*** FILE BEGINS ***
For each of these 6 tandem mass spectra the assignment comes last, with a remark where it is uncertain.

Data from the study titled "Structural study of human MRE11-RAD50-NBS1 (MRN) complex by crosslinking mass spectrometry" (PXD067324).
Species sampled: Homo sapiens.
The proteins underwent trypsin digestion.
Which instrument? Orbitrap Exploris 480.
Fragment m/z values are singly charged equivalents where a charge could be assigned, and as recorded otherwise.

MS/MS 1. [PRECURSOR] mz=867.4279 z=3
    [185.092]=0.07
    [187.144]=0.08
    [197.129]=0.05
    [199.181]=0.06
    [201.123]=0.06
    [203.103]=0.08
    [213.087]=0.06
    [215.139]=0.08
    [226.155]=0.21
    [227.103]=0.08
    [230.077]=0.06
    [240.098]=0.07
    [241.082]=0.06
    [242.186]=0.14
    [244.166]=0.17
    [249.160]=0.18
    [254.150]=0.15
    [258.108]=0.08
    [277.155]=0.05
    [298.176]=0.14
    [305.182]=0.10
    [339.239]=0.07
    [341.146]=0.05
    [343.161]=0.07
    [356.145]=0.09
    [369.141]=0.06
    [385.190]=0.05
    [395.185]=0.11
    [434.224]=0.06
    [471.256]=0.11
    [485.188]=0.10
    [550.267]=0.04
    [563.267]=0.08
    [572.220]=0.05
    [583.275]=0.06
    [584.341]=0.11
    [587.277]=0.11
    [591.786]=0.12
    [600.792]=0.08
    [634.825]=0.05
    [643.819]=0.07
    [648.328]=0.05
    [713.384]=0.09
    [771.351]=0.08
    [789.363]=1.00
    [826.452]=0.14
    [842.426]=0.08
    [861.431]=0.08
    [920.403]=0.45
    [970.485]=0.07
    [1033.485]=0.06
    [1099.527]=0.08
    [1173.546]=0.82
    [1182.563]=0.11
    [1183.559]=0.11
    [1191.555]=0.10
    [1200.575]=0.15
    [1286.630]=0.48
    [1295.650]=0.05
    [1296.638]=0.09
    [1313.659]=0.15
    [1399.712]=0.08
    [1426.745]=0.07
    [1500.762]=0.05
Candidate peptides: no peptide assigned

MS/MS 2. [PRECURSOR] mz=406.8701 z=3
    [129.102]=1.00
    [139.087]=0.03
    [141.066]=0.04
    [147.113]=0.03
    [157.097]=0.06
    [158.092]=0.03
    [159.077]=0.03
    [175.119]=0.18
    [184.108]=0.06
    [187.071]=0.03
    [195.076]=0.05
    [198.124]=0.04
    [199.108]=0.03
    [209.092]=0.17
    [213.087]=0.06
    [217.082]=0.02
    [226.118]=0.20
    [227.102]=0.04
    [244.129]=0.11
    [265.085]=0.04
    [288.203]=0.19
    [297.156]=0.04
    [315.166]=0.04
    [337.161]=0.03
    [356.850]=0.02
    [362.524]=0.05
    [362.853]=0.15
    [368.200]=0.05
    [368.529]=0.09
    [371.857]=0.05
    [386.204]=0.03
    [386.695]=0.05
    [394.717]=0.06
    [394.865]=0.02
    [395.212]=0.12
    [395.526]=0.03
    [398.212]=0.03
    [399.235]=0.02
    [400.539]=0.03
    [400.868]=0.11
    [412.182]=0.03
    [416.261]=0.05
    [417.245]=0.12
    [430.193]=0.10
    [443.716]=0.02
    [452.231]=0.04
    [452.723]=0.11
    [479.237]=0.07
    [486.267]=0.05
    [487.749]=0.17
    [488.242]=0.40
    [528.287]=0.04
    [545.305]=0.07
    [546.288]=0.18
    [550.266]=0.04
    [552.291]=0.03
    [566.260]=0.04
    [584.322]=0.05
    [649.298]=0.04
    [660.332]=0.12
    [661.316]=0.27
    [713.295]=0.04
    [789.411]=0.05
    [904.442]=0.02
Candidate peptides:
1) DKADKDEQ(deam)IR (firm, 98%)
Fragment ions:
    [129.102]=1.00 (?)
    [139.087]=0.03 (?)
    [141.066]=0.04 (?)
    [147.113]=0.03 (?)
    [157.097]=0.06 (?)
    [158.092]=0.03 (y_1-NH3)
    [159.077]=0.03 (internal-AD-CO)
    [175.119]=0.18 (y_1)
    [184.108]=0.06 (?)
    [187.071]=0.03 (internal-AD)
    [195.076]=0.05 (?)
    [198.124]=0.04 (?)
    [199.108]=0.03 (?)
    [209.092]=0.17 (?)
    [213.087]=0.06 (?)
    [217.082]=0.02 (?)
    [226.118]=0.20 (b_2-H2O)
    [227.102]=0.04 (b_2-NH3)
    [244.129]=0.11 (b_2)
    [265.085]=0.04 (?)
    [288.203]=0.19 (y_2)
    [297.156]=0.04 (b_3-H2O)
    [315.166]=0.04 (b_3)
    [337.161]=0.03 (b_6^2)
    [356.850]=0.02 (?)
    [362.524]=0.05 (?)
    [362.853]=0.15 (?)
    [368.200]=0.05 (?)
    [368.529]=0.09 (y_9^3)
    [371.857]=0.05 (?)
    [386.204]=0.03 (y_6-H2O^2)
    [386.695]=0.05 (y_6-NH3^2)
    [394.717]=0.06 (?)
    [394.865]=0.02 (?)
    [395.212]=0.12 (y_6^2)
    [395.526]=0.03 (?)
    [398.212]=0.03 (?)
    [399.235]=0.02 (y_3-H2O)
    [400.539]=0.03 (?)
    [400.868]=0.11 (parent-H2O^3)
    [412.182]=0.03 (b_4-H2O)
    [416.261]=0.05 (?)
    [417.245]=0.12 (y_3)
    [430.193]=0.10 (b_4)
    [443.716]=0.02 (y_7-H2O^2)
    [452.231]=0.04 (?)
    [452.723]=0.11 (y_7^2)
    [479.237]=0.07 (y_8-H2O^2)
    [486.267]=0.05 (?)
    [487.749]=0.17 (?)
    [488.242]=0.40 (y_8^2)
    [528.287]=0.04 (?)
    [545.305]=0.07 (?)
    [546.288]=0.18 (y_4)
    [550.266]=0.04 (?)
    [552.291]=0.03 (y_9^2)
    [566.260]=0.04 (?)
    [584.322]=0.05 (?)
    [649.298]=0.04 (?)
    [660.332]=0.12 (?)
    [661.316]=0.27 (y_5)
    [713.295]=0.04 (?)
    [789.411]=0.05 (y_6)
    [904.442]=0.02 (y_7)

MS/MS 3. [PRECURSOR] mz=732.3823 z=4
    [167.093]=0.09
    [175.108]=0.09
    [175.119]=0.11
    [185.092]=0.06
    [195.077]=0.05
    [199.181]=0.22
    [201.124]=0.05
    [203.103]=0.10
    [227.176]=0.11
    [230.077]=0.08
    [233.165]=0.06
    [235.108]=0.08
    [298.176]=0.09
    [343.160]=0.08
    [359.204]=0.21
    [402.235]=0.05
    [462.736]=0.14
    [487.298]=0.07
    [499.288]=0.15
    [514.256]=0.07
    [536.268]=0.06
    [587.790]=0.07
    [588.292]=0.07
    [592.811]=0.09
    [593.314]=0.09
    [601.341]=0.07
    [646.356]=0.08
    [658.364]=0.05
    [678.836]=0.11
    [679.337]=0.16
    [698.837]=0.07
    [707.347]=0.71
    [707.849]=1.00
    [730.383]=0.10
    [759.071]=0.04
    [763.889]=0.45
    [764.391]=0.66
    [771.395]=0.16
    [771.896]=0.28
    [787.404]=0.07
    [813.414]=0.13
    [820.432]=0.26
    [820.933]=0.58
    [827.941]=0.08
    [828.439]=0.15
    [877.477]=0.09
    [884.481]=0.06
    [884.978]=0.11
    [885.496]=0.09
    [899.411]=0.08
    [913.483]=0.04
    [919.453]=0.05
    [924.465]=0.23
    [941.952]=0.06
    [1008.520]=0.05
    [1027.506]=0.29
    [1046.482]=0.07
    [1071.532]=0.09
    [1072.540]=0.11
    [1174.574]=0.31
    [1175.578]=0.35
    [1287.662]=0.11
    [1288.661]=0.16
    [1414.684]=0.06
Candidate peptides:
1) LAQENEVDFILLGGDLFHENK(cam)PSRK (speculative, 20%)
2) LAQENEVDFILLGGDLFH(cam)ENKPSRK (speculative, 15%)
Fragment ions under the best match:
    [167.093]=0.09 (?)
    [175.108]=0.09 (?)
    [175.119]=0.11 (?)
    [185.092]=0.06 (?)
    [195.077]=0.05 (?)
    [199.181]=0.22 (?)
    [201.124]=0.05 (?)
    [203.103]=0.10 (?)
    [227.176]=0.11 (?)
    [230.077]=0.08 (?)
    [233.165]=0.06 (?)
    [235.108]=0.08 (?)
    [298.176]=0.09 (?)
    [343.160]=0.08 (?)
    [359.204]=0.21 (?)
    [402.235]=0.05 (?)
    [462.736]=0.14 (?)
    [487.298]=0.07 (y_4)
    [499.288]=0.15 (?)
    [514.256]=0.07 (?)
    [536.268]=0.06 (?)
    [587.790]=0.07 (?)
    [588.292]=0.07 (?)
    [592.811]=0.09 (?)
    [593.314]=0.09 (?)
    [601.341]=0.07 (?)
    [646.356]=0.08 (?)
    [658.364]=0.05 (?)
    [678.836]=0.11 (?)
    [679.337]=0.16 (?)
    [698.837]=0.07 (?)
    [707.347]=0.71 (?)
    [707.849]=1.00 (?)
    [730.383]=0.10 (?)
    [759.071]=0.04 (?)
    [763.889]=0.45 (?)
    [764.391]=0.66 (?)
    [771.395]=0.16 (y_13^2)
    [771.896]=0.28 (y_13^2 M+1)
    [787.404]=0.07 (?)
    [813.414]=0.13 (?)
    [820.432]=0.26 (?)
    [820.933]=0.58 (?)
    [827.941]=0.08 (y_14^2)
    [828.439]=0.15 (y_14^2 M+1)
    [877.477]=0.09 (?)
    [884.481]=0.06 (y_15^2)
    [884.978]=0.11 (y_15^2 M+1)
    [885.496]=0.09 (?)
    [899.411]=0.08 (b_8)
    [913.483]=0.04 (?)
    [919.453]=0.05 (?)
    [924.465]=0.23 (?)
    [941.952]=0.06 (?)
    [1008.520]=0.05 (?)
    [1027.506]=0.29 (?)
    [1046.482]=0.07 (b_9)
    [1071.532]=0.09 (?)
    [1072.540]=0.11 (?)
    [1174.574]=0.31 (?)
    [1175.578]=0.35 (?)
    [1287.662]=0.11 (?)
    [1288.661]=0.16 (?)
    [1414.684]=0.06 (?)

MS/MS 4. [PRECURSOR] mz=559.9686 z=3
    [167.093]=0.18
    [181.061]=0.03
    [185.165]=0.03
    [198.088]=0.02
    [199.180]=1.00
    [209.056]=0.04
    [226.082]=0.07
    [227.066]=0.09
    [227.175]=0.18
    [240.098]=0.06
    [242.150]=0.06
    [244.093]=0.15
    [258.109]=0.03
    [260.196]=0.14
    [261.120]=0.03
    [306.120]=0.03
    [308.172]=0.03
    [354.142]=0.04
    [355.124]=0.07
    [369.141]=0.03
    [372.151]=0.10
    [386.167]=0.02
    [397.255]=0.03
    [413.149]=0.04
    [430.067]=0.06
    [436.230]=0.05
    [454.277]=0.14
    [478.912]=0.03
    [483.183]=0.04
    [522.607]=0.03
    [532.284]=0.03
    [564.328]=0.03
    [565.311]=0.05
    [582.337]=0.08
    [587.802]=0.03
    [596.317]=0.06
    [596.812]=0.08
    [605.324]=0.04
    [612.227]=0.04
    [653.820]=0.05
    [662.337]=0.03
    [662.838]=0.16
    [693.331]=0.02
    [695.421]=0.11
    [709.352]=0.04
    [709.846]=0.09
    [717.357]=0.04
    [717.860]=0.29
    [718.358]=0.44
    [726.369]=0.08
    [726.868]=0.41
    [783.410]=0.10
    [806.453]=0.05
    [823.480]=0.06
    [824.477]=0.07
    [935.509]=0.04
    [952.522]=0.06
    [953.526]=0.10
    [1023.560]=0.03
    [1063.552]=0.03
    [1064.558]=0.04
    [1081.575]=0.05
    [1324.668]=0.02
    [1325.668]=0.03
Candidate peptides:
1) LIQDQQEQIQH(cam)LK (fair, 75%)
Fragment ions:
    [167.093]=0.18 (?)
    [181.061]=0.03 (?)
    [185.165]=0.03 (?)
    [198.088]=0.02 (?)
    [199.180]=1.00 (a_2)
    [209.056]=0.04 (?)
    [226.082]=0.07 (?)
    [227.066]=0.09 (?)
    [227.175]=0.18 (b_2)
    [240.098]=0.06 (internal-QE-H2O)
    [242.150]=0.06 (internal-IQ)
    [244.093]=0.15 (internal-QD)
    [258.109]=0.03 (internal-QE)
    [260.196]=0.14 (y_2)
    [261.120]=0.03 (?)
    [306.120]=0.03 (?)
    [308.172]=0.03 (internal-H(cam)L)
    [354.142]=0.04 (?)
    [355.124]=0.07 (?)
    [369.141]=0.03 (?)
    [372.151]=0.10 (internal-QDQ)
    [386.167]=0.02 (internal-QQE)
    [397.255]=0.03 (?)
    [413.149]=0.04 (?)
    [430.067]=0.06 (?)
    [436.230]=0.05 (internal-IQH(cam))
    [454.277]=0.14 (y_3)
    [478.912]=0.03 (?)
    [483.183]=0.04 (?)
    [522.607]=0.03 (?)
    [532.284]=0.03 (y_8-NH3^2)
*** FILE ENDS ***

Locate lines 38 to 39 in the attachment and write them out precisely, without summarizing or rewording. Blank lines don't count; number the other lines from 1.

    [485.188]=0.10
    [550.267]=0.04